Note that one may admit to having been drunk, but to be called drunk is quite offensive. Even the dysphemisms, like legless, are somehow gentler than the straight word. Meanwhile I'm not sure whether we'd rather have our politicians sober but prone or upright but merry.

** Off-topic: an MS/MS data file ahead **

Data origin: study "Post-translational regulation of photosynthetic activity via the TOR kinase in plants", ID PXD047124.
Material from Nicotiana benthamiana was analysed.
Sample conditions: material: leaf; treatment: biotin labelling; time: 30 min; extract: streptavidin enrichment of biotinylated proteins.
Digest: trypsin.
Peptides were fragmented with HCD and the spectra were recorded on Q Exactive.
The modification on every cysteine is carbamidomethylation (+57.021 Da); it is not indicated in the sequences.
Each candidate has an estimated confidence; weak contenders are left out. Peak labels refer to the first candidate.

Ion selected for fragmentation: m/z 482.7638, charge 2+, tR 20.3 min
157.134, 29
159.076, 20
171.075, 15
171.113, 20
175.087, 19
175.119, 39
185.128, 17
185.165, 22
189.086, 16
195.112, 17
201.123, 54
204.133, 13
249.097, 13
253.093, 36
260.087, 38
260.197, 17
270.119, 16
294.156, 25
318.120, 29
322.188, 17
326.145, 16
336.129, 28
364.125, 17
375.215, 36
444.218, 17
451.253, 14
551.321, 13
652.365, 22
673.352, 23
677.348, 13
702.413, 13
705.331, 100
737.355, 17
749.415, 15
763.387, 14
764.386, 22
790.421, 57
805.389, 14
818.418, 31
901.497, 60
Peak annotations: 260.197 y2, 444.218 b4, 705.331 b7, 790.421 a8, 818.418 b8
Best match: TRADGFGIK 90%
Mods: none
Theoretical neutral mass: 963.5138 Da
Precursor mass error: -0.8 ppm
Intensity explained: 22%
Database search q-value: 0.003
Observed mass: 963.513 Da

A lot of people persist in thinking that Sir Nicholas Scott, found lying on a Bournemouth pavement, was drunk, but none of the reports I've seen actually used the word. Some said he was "the worse for wear", but drunk, no. My Roget's Thesaurus offers well over 100 synonyms, roughly graded by degree of squiffiness, from merry, tiddly and half-cut through smashed to paralytic. Even discounting some expressions found nowhere else, like pot-valiant and stocious, it's an impressive total. There was a nice euphemism last week in the letters columns of the Daily Telegraph. Was there anyone in his constituency association, asked a Scott supporter, who could say that they had never "fallen prey to the lure of Bacchus"? But the ultimate euphemism is surely wonderful. ("Was I drunk?" - "You were wonderful.") Only sex has more periphrases.